As the only nonprofit licensed to distribute Rx medications in all 50 states and conducting the largest charitable medicines program in the country with a network of roughly 40 percent of America’s nonprofit community health centers and charitable clinics, Direct Relief has a unique perspective on the gaps that exist in the healthcare safety net that exists in our country.
As the Affordable Care Act (ACA) implementation kicks off its critical phase this week, one way to assess whether the intended benefits are being realized is to look at how these nonprofit safety-net facilities fare, since they have been serving people with limited means and no insurance – many of the same people intended to be covered by insurance under the ACA. And the facilities are expected to receive even more patients as events unfold.
Obvious, if perhaps obscured in the political conversation, is that health insurance itself is neither health care, a guarantee of access to health care, nor, fundamentally, good health. If facilities or providers do not accept a particular insurance plan for whatever reason – most likely because it is not considered to provide sufficient reimbursement for care – a newly insured person will not necessarily have more or any different access to health care services.
Nonprofit health centers and charitable clinics provide access to primary and preventive health services in a nondiscriminatory way. For all the many, intense disputes that continue to exist about the ACA, virtually none exists that more of these types of services are needed to improve health and reduce costs. If, as intended, broader insurance coverage means that health centers and charitable clinics receive payment for patients they have always cared for even when uninsured, the proven benefits of providing such access and care will be expanded for millions of people. Alternatively, if expanding insurance coverage becomes a balloon-squeezing exercise paid for by reducing reimbursements for care, the intended benefits of expanded access to care may be elusive.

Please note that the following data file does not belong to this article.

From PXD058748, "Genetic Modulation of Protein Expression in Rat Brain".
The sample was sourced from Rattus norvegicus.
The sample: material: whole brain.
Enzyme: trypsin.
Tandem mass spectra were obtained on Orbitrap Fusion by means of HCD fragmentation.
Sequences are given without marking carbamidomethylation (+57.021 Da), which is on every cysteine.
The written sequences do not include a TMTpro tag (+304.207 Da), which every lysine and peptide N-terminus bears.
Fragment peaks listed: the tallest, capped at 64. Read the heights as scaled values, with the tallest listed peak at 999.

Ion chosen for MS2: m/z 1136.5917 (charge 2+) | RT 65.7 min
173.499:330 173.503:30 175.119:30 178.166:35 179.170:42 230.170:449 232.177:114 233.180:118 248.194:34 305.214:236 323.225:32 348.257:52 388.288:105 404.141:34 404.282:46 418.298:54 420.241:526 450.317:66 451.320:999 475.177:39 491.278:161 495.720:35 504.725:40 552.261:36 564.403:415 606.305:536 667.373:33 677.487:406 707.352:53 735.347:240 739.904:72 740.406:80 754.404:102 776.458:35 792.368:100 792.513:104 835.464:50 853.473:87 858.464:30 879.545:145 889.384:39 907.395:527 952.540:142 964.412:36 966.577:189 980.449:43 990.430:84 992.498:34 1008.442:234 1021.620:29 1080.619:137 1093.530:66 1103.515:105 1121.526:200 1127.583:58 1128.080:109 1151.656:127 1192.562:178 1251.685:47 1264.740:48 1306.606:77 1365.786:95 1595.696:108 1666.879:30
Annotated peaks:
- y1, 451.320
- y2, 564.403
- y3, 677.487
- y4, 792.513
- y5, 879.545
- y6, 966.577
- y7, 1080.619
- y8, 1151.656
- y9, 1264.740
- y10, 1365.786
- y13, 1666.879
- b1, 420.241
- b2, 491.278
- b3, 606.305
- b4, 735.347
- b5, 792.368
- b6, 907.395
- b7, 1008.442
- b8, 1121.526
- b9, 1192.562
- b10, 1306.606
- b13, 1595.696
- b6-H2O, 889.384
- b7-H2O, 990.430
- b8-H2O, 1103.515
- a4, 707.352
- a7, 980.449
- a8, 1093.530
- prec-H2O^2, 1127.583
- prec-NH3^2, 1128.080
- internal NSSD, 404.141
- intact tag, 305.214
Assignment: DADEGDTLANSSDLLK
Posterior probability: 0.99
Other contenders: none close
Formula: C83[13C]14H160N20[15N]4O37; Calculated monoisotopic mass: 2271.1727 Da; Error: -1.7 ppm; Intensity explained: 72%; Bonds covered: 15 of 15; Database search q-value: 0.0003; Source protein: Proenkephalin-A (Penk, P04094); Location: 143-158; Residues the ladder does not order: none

So, as the ACA unfolds – differently in each state, with a big bet on insurance products and markets to expand access, improve results, and reduce costs – the status of these facilities, which serve more than 1 in 15 people in the United States today, will be a reasonable proxy to assess how things are going and whether the legislation’s broad purposes of better, more affordable, more accessible health care and better health are being advanced.
Direct Relief will be publishing its annual State of the Healthcare Safety Net report in the coming weeks to highlight this particular, important issue.
Charitable efforts such as those conducted by Direct Relief to help patients obtain medications they need but cannot afford and support locally run nonprofit clinics that serve vulnerable people typically exist for people not served through either commercial activity or government programs. These efforts have been expanding rapidly in the past few years to fill very large needs otherwise unfilled. With high hopes that such needs will be lessened, Direct Relief will continue to support people that will likely continue to need help with support to the safety-net facilities that provide it.